1LT MILLER: Actually there were two. One was a SPC Gill. He's from New York and he speaks Spanish. That's the neighborhood he's from. Another one was PVT Nosha. He's from the Philippines and he studied Spanish when he was over there.

DR. WRIGHT: So you felt fairly confident ...


DR. WRIGHT: ... that you always had somebody you could rely on if things started happening and you were alone.

1LT MILLER: Oh yes. Plus I can speak a little Spanish myself too, so ...

DR. WRIGHT: Redeployment--when do you get the word? Understanding that it was to be three days ...

1LT MILLER: Final word?


1LT MILLER: The final word? Probably the week we left, but then we heard so many things it was like yes, okay, I'll believe it when the battalion shows up at the airfield.

DR. WRIGHT: When it happens?

1LT MILLER: Because I think we spent like the last week-and-a-half there at Tocumen-Torrijos doing all the details.

DR. WRIGHT: And you just go over there and what, clean up, policing up air items, stuff like that?

1LT MILLER: Right. Basically what we did was we went through the swamps and started pulling in all the 'chutes. Primary mission is to look for some equipment that had been lost, all [AN]/PVS-7s that were missing, some weapons that were gone. Then after a while it kind of got to where it almost wasn't even worth the effort to police up the 'chutes because by then they'd all rotted, so ...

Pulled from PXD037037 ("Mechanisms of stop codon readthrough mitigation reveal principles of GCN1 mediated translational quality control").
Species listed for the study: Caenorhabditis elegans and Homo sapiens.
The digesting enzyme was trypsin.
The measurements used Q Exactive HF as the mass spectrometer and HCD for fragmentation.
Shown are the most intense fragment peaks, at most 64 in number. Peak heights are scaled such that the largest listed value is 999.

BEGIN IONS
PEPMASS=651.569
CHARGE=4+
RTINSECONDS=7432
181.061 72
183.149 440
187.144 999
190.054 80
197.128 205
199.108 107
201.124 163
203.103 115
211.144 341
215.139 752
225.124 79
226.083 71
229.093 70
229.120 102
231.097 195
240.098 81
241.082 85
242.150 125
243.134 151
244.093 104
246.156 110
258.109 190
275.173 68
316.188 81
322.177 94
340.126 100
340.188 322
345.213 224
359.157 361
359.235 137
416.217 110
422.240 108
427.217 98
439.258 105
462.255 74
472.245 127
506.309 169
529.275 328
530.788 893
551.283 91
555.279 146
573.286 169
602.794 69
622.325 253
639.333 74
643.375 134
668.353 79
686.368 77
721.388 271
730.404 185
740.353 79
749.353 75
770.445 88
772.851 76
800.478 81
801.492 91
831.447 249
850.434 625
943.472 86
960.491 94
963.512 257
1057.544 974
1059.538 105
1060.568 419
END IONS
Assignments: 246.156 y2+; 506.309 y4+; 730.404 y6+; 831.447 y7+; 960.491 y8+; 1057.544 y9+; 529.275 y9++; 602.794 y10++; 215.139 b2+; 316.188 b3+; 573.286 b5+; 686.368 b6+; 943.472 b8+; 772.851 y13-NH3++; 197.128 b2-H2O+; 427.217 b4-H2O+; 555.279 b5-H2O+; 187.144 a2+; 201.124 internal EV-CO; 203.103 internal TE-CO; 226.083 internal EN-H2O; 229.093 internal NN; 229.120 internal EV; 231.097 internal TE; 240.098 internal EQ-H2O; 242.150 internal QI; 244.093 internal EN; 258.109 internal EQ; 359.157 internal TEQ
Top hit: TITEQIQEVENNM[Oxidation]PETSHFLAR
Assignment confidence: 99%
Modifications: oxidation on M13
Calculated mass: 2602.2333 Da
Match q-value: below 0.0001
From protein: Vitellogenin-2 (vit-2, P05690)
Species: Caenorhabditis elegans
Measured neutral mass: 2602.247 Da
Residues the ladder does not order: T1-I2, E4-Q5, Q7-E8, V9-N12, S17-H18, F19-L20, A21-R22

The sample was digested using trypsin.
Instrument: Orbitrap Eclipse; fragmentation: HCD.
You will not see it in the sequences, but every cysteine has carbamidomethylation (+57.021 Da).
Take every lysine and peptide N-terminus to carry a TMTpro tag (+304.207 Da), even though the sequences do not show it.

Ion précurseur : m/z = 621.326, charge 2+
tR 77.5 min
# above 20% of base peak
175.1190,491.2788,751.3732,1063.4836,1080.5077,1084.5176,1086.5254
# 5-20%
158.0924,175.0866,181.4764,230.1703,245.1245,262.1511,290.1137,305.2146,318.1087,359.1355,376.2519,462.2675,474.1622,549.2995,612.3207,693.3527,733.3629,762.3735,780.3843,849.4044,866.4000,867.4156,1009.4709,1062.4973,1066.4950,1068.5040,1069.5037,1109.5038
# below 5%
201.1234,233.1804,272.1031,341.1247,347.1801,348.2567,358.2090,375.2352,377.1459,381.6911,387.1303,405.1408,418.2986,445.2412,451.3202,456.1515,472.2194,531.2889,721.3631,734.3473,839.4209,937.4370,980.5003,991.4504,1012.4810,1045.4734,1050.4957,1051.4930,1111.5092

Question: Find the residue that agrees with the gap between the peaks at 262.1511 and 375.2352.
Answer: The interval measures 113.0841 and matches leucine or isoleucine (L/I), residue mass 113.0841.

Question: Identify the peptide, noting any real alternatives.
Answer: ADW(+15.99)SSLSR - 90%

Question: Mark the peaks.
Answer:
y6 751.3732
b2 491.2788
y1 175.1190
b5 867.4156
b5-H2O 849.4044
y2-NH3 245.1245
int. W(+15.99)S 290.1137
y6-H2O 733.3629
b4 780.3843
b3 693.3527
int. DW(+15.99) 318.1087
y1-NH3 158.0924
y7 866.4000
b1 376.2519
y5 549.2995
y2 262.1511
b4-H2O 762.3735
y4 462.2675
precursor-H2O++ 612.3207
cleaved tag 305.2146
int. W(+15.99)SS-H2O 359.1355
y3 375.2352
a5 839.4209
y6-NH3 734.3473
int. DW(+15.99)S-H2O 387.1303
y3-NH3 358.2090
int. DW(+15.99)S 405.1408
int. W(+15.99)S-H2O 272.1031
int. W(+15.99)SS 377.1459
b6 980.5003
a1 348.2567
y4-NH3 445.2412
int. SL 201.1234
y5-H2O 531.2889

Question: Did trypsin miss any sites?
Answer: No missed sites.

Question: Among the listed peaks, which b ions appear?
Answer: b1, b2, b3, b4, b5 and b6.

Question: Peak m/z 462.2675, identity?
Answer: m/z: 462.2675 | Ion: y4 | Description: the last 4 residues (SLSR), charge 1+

DR. WRIGHT: What are you told about the jump back into Bragg?

1LT MILLER: Basically what was going to happen: that there were twenty aircraft, it would be a daylight jump, there'd be a lot of people there. Then there was a rumor that the President would be there.

DR. WRIGHT: How do your people initially react?

1LT MILLER: They're glad to be going home.

DR. WRIGHT: They're glad to be going home but upset about having to jump as opposed to just air landing and getting to see Mom quick?

1LT MILLER: Not really. I know some people were complaining that yes, they're keeping us here so they can do a Hollywood showboat jump back in, you know, to impress everybody.

DR. WRIGHT: But that ...

1LT MILLER: People were just glad to be going home, yes.

DR. WRIGHT: That sort of went away then as soon as they got a chance to see the aircraft load up and everything, and then everybody's morale picks up?

1LT MILLER: Oh yes. Everybody was glad to be going home. Probably the day before when they started doing manifest call, customs ...

DR. WRIGHT: Yes, the customs. Do you want to talk to me a little bit about the customs procedures, what your people had to go through?